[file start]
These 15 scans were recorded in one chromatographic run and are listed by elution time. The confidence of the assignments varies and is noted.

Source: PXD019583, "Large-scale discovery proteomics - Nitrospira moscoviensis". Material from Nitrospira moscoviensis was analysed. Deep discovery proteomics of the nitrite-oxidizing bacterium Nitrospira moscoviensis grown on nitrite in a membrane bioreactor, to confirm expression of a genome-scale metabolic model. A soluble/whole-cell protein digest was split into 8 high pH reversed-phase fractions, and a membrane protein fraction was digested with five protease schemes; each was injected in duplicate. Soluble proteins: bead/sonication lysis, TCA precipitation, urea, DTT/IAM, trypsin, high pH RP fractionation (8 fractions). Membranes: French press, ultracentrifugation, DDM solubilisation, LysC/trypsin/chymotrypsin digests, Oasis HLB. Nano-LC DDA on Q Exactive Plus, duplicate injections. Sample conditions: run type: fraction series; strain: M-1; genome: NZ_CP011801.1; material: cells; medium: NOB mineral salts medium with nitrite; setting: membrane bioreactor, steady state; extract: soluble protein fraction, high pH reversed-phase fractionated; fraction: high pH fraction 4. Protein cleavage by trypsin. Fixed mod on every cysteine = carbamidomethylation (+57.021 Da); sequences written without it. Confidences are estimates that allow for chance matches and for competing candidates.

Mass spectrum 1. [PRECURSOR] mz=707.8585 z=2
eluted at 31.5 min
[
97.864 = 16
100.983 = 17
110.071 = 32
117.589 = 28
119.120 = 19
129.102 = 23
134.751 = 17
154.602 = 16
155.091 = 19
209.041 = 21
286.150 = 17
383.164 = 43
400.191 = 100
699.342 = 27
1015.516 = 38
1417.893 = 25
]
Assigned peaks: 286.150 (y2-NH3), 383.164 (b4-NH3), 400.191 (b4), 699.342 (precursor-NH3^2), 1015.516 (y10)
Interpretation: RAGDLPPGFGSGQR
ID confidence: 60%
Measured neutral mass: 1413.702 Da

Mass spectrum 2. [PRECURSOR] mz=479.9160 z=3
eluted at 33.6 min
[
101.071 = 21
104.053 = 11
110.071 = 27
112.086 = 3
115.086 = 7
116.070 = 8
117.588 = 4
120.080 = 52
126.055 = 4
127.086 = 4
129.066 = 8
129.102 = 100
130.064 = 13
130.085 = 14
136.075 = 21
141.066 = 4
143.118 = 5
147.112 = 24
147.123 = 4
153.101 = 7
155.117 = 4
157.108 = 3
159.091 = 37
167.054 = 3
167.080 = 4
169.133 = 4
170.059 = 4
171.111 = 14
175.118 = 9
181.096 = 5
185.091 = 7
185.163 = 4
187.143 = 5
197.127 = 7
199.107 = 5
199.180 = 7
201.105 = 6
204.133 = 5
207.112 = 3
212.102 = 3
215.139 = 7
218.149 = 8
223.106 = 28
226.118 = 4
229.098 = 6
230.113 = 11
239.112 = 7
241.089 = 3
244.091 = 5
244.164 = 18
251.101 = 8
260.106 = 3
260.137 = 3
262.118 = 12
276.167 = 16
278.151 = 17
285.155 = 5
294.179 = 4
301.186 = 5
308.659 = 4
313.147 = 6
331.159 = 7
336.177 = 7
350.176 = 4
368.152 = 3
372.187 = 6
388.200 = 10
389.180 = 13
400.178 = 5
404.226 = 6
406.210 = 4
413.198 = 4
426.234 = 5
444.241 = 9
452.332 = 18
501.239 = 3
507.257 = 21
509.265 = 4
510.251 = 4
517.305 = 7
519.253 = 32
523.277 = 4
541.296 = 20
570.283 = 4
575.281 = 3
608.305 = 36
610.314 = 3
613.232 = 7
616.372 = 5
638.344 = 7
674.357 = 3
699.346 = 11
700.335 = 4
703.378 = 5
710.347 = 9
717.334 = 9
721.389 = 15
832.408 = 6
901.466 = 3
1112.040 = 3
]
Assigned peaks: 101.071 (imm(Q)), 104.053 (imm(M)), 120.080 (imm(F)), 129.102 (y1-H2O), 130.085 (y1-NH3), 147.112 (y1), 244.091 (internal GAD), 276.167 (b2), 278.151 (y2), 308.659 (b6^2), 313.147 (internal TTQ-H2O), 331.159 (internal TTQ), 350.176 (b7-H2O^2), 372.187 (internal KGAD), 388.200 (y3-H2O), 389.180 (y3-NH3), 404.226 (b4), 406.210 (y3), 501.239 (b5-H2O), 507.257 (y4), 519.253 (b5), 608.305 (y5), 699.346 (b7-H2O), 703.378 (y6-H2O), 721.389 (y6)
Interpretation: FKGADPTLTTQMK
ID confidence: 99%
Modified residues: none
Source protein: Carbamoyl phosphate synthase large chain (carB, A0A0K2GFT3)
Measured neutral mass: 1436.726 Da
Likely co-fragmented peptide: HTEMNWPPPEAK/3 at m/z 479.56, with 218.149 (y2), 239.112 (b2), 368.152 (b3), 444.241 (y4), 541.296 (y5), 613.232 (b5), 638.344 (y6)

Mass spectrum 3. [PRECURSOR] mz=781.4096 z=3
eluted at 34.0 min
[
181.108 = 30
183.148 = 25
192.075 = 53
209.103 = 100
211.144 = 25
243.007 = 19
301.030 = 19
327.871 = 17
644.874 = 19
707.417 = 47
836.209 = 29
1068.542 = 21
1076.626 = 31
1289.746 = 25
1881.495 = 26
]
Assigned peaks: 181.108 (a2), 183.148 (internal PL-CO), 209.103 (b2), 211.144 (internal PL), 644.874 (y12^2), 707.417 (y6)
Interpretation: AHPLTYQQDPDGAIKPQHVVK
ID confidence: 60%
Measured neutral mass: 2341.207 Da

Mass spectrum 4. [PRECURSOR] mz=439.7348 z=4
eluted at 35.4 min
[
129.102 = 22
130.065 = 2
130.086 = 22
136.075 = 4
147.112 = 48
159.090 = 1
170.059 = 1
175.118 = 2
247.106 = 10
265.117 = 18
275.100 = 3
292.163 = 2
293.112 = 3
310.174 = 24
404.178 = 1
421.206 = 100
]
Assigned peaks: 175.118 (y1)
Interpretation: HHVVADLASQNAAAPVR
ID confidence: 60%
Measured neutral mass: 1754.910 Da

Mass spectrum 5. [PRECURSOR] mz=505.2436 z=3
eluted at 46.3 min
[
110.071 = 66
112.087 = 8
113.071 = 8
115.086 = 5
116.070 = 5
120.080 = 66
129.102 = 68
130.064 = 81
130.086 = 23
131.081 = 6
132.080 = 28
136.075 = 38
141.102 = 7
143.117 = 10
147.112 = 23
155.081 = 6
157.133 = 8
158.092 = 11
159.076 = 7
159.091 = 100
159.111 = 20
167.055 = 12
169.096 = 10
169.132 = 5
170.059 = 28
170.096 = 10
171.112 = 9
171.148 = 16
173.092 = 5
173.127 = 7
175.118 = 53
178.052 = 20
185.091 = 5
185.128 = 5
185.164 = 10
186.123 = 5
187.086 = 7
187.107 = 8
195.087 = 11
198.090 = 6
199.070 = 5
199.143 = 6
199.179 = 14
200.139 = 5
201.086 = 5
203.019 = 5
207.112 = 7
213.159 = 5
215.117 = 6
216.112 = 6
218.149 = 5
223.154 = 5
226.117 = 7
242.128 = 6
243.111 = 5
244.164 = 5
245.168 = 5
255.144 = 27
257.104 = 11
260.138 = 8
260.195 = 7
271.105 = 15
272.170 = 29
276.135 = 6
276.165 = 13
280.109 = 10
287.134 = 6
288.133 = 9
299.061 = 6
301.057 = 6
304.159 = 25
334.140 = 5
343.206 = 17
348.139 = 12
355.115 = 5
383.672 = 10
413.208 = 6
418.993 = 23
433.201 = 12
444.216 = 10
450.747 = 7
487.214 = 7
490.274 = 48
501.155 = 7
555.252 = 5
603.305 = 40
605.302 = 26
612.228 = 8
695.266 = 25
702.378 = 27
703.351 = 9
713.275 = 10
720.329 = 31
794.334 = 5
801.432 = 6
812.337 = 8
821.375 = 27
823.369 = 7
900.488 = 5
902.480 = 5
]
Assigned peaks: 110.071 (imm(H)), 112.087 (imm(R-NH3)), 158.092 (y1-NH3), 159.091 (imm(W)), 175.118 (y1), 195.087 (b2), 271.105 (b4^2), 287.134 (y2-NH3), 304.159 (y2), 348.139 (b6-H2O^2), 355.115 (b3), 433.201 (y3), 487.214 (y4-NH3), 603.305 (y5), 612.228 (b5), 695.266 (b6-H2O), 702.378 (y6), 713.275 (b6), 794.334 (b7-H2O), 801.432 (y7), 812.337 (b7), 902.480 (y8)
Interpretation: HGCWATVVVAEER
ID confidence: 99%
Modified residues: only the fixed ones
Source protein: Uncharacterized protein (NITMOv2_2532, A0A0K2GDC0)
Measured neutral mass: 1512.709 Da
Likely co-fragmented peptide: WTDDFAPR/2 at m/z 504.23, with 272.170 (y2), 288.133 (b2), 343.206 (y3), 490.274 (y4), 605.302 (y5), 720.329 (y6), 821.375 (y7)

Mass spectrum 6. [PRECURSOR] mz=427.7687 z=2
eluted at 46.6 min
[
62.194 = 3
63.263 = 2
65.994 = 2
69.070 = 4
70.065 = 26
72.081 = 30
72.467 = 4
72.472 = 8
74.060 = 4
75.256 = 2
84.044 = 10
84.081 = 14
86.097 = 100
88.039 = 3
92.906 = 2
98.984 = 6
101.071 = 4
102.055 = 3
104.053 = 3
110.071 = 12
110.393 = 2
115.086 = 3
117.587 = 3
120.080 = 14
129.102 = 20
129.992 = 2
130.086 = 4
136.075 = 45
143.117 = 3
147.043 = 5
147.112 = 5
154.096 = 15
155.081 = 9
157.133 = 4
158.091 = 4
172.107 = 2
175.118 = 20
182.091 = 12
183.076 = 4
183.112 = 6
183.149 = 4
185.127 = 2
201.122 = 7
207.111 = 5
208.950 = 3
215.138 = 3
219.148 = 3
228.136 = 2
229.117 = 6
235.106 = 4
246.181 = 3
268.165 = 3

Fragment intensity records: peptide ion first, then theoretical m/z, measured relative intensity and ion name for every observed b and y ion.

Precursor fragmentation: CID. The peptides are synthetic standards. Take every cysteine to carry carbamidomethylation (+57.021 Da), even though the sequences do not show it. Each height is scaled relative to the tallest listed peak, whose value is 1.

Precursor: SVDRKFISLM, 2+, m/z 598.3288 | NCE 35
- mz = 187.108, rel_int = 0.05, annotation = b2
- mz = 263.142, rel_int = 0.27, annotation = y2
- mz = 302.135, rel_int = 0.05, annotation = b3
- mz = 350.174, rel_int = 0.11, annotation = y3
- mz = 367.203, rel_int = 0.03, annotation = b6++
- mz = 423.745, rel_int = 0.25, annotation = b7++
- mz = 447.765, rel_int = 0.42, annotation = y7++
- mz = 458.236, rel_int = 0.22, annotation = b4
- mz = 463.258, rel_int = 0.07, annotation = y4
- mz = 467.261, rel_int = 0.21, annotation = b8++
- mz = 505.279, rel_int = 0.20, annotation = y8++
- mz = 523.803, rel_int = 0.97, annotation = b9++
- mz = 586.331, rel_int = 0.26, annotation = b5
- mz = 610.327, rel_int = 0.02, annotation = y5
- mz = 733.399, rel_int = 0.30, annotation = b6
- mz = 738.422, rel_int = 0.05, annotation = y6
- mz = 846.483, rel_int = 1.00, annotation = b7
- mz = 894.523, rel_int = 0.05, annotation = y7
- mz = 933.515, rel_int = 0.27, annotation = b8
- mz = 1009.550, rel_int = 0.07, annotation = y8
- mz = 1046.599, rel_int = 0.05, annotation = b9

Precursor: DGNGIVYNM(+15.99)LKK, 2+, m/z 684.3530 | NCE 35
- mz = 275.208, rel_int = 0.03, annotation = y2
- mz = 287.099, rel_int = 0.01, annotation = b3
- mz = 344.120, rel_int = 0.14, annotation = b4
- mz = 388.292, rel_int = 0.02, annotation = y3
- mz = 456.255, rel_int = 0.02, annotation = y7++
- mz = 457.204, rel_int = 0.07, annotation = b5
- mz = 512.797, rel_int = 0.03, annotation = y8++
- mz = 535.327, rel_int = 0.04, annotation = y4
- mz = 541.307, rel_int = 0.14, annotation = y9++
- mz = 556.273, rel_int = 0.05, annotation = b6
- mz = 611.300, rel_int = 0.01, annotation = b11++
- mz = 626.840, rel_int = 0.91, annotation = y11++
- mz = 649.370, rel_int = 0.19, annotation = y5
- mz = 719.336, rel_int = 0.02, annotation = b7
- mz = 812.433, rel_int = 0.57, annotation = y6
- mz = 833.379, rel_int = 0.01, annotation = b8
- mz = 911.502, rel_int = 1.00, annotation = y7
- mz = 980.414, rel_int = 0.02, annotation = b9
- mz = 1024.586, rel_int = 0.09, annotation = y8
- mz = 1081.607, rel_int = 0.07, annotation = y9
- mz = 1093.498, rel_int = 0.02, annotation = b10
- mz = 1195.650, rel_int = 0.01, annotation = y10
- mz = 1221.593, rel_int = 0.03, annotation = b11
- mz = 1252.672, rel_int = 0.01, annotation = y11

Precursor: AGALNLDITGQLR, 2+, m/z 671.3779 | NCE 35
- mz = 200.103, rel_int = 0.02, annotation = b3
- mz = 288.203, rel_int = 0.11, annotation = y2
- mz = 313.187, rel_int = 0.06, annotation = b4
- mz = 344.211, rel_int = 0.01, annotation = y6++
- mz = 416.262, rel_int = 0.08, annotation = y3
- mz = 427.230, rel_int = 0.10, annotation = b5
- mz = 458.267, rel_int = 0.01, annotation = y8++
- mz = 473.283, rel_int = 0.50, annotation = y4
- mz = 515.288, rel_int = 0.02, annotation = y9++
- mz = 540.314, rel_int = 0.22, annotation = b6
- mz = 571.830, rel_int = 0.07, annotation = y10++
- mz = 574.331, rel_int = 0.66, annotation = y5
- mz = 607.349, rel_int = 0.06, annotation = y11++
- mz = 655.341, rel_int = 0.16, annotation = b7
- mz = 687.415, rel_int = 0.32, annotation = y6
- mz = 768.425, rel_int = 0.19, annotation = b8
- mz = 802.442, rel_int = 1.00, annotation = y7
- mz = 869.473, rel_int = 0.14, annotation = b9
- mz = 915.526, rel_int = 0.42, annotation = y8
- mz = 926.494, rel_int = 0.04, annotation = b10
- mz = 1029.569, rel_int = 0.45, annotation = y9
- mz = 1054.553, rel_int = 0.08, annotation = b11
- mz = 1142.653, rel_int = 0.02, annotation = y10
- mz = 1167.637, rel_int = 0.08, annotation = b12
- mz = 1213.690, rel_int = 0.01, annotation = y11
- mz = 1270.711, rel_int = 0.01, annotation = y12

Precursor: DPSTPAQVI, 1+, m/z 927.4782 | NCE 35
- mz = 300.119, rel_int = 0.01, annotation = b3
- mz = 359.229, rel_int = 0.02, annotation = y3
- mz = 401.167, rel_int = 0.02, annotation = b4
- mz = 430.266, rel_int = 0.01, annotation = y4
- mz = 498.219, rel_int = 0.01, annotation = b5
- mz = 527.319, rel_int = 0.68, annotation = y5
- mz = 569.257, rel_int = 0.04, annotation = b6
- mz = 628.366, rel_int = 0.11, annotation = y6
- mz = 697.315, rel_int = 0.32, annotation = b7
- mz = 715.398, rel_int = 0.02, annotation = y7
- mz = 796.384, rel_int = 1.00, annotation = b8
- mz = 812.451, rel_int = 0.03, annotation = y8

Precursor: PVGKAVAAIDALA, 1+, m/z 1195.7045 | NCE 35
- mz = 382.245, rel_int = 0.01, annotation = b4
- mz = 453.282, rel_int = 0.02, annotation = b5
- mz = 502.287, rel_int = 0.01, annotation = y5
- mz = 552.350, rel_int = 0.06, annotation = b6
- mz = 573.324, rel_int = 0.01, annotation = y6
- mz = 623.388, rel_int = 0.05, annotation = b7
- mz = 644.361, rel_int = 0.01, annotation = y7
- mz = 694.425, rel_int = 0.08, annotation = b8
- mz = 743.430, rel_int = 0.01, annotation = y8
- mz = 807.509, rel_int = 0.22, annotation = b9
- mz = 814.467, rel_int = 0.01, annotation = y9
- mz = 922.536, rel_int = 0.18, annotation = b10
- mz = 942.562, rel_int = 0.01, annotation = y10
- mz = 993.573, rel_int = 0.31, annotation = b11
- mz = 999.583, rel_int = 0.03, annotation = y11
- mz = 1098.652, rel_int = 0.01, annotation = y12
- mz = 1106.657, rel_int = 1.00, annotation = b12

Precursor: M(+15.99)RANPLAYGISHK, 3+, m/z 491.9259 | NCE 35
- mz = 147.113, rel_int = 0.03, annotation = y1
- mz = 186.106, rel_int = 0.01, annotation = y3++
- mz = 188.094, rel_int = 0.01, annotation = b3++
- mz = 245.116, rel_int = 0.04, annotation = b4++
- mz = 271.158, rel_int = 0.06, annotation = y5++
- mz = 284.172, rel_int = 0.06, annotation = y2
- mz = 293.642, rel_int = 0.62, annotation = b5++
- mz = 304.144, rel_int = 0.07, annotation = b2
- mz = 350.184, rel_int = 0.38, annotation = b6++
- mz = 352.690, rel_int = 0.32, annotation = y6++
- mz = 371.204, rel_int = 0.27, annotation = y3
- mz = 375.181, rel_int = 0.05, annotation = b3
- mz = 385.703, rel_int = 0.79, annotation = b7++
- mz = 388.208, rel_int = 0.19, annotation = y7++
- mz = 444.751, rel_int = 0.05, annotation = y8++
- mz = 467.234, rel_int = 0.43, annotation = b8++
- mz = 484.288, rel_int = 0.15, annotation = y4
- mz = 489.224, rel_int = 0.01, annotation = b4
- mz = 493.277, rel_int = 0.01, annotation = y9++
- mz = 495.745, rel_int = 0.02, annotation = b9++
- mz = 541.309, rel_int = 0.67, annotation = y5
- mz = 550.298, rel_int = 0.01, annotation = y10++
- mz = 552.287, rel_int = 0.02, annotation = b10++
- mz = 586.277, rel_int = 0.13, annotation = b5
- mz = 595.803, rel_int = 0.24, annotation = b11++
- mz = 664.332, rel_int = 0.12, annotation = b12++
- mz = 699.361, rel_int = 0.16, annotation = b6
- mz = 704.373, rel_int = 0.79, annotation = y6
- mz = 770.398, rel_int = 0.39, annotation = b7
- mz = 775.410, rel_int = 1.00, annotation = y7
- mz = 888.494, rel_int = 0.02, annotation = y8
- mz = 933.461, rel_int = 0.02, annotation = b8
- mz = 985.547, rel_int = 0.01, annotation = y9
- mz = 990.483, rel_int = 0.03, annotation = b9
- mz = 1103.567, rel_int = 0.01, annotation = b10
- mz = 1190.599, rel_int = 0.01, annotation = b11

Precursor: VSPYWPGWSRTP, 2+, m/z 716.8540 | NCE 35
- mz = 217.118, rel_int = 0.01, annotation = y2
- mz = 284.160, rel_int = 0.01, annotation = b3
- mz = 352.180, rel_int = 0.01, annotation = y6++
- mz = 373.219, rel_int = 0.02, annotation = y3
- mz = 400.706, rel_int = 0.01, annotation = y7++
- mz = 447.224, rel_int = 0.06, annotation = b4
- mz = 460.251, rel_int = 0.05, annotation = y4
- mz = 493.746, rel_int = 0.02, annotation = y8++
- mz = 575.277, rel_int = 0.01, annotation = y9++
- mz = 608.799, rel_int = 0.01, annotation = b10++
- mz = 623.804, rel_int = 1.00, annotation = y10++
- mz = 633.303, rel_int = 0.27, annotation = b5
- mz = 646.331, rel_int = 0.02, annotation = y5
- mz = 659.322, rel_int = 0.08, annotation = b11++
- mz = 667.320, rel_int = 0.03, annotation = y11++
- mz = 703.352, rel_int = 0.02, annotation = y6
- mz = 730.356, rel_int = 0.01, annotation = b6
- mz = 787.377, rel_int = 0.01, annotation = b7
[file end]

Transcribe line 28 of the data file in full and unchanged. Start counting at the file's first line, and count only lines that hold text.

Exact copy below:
eluted at 33.6 min